We're trying, then, to choose projects that mightn't be covered in schools, or that aren't possible at home.

Our first was Printmaking, which involved a little bit of "waiting to take my turn " for the inked-up plates and the rollers, but the results were well worth it!
Well done everybody- and special thanks to our admirable assistant, Evelin.
Prints by Lawrence, Matthieu, Beth, Henry, Thibault, and Christopher.

Sunday, 2 March 2008

Happy Sketching- Part One.

A good sketchbook's an important tool to the fledgling or experienced artist. It's a way to improve drawing abilities and to 'keep your hand in'. It can also act as a visual diary.
Don't be tempted to buy a cheap one-there's no sense of occasion in a glued or spiral-bound book, neither do they open to use the whole spread if needed. Glued books fall apart, holes distract visually, ink bleeds on cheap paper. Treat yourself- you deserve it!
Size matters, as it's best to carry your book round with you. A6 to A5 .
To go with this I take a waterproof pen, white gouache, tiny box of watercolour pans or children's gouache.
Buying a sketchbook's a pleasurable experience.....filling one is another matter!
I find the first page quite daunting- so I usually start on the second! And if even that strikes a note of dread (why are we so afraid of 'spoiling' something?) you can always work on a couple of loose sheets and then stick 'em in. If you really despise one of your pictures, remember you can paste something over it, and collaged bits of scrap paper can really add something to a page.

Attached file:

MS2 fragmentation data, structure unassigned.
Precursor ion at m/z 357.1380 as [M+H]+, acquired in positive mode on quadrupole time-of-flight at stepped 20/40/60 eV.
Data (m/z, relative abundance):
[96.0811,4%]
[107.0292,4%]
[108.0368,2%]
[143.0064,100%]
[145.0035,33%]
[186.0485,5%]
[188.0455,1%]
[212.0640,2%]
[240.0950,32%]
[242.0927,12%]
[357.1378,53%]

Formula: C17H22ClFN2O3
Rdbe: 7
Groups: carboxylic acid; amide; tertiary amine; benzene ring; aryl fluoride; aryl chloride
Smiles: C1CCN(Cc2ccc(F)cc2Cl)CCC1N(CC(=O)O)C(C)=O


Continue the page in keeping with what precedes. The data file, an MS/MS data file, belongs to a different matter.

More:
I find that a good idea is to impose a time limit - say, a month or two to complete the book- you can work out how many sketches on average a day. Being a lazy person myself this method has been tested to the full and shown to work. Er..usually!

My own sketchbooks span a long time, and I have a couple of diaries where the entries correspond to drawings eg. March 1966... 'Fantastic time at Folk Club- greeted by the climber I drew last time, he called me the Second Modigliani... he asked how I got my Levis that colour... the one with glasses kissed my hand." !!!

Images are.. birds in Manchester Museum, Preston folk club folk, sketchbooks from four decades.